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A CurtainUp London London Review
Early Days

" It's like living on an alien planet. I speak the language but no one listens. I make the signs but nobody sees." — Sir Richard
Early Days
Simon Molloy as Sir Richard Kitchen (Photo: Charlie Kerson)
In a piece written for Sir Ralph Richardson, the Finborough revives David Storey's play about a senior politician in old age in the first London production for over 30 years. Simon Molloy plays Sir Richard Kitchen, who is both infuriating and charismatic, once a Minister of Health in presumably a Tory government, who looks back on his life and the 25 minute speech and a 15 minute interview that put an end to his career.

Now living with his daughter Mathilda (Abigail Bond) and son in law (Andrew McDonald), who have brought in the deferential ex-catering manager Bristol (Max Gold) to mind him, Sir Richard is full of contradictions. He left school at 12 and joined a party where he is not from the same class. His sanity comes and goes and he has moments of great lucidity and perception but is also prone to the outrageous, like urinating in a public place in the local village. This latest act was on the garden wall of someone whom he had asked if he might use her lavatory and of course his family is embarrassed and mortified. He is sometimes deliberately provocative, especially when he keeps asking who Mr Benson is. "Your son in law, " replies Bristol. So we have here three sides of Sir Richard, the demented, the faux demented and the perceptive.

At his most extremely deluded, he is trying to persuade his daughter and the GP (Andrew Glen) to elope together or fantasizing about a life in a Russian cottage, having defected from the UK. These are moments of humour in the play. He is fond of his granddaughter Gloria (Hannah Taylor Gordon) but annoys her, especially when he is critical of her poet fiancé Steven (Toby Manley).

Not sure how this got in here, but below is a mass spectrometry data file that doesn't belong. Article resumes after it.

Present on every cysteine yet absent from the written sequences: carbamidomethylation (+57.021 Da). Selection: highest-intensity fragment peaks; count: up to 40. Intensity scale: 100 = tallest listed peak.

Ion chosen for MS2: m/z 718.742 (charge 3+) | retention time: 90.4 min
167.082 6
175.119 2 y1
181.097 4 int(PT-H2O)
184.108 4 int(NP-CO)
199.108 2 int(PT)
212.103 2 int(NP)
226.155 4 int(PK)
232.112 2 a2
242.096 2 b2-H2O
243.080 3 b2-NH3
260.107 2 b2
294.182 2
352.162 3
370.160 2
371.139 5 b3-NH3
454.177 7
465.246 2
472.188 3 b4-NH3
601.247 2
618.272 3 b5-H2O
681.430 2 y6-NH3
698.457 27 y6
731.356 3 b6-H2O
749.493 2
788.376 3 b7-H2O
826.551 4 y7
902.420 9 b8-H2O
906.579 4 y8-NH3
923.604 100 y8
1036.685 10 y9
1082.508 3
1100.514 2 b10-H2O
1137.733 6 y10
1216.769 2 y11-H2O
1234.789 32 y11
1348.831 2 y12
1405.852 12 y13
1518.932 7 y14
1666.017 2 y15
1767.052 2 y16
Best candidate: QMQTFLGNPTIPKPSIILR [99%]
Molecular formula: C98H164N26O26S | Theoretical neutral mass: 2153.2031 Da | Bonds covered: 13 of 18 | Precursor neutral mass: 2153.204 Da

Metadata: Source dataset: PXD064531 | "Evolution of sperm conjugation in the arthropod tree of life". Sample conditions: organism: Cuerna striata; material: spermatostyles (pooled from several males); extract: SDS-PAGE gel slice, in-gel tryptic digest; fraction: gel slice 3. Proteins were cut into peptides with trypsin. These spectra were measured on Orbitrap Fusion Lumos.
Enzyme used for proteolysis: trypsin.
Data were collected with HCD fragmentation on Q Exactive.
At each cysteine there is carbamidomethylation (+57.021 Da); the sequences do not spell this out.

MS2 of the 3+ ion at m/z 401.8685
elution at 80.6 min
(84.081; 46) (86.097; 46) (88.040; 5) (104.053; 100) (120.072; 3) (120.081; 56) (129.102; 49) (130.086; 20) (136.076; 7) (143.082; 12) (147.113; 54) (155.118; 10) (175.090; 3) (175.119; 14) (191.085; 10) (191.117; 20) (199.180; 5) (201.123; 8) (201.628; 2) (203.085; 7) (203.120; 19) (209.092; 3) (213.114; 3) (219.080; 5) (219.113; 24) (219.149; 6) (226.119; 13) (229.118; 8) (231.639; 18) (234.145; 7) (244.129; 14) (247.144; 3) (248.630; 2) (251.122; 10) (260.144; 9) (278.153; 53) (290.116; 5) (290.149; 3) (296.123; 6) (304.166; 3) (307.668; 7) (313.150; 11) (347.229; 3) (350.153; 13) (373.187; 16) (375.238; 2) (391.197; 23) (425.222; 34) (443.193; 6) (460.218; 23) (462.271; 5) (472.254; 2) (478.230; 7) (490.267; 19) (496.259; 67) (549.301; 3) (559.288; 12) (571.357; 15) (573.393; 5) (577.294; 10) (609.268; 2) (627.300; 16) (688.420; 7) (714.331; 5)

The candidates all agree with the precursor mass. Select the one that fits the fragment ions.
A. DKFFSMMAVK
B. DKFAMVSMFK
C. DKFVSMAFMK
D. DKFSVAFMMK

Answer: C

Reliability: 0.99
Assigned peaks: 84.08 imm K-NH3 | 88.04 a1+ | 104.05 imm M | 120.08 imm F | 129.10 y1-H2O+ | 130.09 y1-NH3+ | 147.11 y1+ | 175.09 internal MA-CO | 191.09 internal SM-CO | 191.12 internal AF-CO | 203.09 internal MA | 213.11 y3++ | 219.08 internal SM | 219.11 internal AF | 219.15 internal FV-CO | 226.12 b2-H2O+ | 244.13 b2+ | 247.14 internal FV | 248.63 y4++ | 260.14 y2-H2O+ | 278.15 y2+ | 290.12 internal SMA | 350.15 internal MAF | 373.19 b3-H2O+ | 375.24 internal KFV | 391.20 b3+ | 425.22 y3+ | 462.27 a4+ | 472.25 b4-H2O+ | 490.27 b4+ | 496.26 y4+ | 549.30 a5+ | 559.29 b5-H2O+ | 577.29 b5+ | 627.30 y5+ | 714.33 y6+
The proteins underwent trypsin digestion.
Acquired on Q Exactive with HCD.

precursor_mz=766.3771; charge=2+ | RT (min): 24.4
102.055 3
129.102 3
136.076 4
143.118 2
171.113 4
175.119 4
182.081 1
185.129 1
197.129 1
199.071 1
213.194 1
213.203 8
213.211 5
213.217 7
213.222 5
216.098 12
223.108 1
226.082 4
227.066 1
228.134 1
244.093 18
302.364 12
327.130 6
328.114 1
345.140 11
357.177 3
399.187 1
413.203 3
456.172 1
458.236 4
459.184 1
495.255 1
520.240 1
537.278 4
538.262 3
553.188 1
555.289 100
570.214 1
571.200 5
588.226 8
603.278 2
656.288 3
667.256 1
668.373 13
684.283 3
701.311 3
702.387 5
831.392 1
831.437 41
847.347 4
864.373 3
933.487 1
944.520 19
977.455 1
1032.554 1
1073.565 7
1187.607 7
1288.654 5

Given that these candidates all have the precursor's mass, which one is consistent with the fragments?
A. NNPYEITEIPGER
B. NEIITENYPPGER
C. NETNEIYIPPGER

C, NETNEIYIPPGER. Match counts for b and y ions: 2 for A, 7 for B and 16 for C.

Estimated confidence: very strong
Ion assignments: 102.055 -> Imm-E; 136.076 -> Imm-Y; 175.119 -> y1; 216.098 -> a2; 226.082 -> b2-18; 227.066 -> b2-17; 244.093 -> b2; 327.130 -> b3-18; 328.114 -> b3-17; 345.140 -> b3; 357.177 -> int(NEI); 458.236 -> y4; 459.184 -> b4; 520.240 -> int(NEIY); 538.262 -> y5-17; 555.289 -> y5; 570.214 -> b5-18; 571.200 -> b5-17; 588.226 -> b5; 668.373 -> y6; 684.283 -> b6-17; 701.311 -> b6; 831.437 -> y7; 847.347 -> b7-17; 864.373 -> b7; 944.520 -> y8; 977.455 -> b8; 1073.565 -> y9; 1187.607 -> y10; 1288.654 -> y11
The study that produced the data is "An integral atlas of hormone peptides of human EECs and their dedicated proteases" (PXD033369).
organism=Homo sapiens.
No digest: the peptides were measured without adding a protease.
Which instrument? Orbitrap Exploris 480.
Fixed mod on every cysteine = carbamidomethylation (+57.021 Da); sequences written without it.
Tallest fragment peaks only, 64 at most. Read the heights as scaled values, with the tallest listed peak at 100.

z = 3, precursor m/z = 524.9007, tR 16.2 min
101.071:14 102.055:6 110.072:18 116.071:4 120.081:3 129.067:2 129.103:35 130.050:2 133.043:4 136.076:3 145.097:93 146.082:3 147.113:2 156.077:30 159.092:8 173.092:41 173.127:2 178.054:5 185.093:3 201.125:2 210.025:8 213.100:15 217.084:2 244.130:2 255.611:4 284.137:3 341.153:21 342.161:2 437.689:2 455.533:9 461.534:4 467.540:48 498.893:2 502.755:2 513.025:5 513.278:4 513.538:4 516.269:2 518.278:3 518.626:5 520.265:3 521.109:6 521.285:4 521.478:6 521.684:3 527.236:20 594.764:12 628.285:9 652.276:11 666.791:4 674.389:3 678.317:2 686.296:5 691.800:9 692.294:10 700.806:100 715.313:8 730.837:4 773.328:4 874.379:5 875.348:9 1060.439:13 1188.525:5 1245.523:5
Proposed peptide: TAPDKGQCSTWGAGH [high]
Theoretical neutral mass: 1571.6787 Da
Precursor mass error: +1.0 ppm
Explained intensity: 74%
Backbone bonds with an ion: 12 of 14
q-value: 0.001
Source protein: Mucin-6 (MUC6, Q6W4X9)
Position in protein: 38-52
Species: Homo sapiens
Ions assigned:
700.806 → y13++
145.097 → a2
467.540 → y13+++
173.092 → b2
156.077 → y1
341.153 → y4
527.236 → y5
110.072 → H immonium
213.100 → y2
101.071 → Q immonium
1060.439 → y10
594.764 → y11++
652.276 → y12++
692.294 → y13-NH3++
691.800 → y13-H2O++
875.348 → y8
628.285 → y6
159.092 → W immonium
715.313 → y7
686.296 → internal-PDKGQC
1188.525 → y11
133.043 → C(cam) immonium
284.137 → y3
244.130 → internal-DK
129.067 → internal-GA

Tim Newns' involving production is pitch perfect and the performance from Simon Molloy, hunched in his sagging cardigan, is moving and thought provoking. The outdoor set has the simplicity of a designer wooden garden bench, chairs and table, a window with lead flashing and a wooden trellis, dappled, grass green underfoot, plain yet arranged and confining as this man's life and freedom draw to a close. The soft lighting too reflects the time of day. The nostalgic sits with the fantastic, but the reality is the pain of a failed marriage, the "hard shell of existence" he describes and now the blandness of life with the professional minder Bristol.

Performances are telling: Andrew McDonald as the bombastic Benson, Abigail Bond as the worn out daughter and Hannah Taylor Gordon as the sparky and angry granddaughter. Max Gold's Bristol is impeccably correct but somehow he lacks empathy. Sir Richard talks about his childhood being his profoundest moment ..."after that all is anti-climax." David Storey's fine writing is descriptive and visual, "after the affair, she lay on the bed curled up like a mouse."

For intelligent plays which are realistic and make you think and laugh, the Finborough hits the spot yet again!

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Early Days
Written by David Storey
Directed by Tim Newns

With: Simon Molloy, Abigail Bond, Andrew Glen, Max Gold, Tony Manley, Andrew McDonald, Hannah Taylor Gordon
Set Design: Andy Robinson
Lighting: William Ingham
Costume Design: Clare Amos
Sound: Chris Barlow
Running time: One hour 05minutes without an interval
Box Office: 0844 847 1652
Booking to 2nd July 2013
A production from The Finborough Theatre and Five Wits
Reviewed by Lizzie Loveridge based on 16th June 2013 performance at The Finborough Theatre, 118 Finborough Road, London SW10 9ED (Tube: Earls Court/West Brompton)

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